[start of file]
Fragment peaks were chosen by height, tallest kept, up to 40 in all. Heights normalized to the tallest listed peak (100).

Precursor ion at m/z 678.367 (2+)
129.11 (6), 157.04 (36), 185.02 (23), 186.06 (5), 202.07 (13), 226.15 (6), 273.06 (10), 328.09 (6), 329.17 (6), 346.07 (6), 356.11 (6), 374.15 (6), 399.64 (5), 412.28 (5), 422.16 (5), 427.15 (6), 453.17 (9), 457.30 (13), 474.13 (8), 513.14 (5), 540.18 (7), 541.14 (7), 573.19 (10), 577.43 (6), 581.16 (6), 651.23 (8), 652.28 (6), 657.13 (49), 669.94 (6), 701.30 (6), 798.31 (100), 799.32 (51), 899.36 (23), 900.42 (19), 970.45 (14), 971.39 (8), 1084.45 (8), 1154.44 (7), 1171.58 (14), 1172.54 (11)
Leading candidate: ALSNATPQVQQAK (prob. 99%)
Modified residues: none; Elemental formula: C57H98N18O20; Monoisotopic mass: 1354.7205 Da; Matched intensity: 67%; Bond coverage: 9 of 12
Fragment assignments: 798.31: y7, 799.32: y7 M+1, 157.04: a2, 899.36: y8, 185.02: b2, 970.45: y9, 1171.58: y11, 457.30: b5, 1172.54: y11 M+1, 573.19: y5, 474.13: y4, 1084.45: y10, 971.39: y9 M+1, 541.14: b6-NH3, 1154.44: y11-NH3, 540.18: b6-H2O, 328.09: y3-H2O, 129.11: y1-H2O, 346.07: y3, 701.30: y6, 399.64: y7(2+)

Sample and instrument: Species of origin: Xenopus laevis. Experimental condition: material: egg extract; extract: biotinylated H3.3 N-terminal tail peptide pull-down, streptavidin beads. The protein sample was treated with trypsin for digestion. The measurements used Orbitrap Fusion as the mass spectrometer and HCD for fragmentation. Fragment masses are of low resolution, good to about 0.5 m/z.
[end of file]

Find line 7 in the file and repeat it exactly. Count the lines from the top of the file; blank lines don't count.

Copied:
Sample and instrument: Species of origin: Xenopus laevis. Experimental condition: material: egg extract; extract: biotinylated H3.3 N-terminal tail peptide pull-down, streptavidin beads. The protein sample was treated with trypsin for digestion. The measurements used Orbitrap Fusion as the mass spectrometer and HCD for fragmentation. Fragment masses are of low resolution, good to about 0.5 m/z.